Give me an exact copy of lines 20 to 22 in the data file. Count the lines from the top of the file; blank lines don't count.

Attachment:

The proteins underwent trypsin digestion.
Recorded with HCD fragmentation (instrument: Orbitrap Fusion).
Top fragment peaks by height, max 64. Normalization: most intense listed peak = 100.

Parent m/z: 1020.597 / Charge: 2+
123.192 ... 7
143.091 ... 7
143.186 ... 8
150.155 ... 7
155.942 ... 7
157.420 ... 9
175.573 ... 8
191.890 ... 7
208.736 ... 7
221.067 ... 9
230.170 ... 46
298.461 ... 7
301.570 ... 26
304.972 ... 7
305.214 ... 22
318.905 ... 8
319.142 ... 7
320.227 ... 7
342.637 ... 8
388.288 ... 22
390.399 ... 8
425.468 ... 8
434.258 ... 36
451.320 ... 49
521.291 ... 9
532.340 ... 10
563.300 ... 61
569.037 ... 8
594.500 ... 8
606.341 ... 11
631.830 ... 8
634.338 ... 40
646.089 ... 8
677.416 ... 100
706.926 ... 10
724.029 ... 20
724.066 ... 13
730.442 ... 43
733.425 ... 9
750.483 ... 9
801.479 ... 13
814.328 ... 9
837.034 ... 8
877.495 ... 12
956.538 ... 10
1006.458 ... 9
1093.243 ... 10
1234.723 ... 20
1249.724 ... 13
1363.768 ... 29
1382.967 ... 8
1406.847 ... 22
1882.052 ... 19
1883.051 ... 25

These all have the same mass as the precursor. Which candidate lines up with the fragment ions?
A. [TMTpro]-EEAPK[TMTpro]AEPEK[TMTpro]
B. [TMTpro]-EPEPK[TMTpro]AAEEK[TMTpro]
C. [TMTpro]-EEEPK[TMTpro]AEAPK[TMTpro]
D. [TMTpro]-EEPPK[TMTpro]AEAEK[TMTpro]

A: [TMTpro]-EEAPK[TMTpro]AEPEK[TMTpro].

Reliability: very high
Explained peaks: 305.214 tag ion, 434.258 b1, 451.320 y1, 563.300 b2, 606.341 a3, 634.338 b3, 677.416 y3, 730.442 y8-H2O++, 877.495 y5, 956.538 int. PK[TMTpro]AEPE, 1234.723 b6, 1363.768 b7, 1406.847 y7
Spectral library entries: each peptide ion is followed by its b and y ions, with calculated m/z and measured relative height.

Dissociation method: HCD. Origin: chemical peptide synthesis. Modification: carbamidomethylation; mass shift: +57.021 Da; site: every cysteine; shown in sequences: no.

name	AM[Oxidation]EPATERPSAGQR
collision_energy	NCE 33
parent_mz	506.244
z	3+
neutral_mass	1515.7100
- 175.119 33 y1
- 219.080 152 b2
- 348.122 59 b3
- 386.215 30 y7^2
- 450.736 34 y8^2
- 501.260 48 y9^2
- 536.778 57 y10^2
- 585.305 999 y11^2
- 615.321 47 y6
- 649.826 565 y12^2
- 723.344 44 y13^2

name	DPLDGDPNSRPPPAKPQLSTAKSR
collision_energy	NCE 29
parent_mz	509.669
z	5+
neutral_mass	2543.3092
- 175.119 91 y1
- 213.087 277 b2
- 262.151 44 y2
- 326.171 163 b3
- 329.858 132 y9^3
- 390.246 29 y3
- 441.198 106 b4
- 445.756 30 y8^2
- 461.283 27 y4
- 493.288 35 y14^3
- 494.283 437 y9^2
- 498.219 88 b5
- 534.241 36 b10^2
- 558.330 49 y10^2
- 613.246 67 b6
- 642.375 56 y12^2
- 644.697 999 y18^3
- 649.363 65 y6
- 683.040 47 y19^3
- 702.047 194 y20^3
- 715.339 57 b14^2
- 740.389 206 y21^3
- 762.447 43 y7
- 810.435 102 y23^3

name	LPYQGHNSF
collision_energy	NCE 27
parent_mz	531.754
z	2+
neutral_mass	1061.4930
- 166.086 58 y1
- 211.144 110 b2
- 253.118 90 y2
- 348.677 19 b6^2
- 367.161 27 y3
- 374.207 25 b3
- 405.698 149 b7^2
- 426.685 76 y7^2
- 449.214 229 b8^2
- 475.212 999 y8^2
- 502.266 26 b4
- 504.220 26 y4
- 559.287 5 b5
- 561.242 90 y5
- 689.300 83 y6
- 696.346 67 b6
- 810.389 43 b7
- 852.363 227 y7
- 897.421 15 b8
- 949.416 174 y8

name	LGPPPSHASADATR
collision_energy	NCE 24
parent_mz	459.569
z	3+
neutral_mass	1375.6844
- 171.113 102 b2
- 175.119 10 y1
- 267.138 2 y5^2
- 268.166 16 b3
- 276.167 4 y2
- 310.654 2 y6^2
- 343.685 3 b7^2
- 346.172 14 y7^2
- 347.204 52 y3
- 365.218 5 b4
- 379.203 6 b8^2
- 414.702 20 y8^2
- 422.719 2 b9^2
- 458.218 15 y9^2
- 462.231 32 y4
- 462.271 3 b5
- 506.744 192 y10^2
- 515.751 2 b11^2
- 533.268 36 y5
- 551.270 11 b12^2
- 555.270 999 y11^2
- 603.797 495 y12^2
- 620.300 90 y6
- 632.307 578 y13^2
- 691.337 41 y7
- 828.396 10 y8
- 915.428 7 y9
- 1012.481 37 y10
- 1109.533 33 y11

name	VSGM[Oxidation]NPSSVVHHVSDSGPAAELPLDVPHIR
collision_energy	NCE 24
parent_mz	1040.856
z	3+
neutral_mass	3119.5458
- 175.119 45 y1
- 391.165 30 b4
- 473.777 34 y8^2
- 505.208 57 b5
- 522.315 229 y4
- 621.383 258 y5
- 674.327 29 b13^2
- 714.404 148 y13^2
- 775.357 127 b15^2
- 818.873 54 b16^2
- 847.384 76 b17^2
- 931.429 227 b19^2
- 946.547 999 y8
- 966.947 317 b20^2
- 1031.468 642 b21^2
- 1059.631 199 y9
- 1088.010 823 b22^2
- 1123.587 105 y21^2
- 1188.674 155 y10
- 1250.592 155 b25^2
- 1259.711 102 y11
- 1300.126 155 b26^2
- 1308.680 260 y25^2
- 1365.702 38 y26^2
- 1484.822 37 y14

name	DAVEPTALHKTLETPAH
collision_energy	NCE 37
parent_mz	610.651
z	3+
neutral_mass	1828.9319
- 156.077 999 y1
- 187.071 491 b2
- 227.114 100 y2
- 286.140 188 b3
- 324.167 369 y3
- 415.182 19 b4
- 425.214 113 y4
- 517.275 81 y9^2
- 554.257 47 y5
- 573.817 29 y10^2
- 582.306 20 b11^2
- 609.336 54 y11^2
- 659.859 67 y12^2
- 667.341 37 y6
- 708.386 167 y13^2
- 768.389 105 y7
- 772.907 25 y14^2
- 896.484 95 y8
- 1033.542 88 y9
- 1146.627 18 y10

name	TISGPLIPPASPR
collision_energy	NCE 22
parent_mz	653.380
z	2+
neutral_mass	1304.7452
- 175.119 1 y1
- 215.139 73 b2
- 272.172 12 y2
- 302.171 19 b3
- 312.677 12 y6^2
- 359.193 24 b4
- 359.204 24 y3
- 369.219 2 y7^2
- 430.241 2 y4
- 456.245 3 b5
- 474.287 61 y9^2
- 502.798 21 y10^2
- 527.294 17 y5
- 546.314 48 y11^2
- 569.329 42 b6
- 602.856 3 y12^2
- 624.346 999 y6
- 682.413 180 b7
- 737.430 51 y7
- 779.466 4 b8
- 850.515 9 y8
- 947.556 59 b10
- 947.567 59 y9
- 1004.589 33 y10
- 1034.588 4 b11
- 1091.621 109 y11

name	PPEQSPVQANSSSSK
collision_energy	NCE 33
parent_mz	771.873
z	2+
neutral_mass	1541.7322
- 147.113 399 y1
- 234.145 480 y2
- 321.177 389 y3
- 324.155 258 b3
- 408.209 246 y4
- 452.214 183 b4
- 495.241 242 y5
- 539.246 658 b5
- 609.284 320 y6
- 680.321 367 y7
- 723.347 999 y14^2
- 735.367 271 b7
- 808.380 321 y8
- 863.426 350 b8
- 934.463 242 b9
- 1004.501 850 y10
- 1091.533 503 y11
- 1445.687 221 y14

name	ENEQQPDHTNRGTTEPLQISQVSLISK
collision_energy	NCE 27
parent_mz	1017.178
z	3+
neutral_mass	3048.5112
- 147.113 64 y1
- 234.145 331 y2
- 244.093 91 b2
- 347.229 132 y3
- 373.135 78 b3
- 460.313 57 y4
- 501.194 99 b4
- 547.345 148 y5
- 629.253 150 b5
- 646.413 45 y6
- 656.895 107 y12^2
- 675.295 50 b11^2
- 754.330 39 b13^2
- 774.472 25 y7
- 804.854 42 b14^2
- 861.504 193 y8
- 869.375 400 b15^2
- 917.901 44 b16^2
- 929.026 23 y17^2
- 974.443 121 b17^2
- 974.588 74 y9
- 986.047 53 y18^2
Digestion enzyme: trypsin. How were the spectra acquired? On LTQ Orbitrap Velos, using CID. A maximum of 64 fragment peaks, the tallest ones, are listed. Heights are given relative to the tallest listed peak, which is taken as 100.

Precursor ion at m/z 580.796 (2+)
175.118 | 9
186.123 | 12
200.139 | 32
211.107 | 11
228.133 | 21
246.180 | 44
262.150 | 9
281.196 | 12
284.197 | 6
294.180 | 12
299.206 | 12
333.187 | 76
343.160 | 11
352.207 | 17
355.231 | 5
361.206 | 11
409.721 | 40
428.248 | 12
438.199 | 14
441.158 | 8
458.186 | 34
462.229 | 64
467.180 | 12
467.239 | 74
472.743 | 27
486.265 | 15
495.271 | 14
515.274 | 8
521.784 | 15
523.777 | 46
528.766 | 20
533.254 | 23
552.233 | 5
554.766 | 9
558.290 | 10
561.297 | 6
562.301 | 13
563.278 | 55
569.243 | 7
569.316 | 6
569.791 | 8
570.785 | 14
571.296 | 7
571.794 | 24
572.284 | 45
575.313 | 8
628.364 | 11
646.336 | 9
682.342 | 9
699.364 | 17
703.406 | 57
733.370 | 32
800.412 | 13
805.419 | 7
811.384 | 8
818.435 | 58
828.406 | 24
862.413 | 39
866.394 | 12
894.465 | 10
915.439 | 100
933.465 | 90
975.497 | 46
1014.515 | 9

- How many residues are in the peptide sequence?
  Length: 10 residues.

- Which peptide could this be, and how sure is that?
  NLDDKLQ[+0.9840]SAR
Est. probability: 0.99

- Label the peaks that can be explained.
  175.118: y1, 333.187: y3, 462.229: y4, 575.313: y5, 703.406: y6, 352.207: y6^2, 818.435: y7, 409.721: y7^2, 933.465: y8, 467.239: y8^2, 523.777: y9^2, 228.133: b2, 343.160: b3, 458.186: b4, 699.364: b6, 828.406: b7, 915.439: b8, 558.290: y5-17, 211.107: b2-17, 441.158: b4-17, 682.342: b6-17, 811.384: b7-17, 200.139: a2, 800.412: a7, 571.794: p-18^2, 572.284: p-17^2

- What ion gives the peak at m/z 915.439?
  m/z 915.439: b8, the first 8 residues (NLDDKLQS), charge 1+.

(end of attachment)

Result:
318.905 ... 8
319.142 ... 7
320.227 ... 7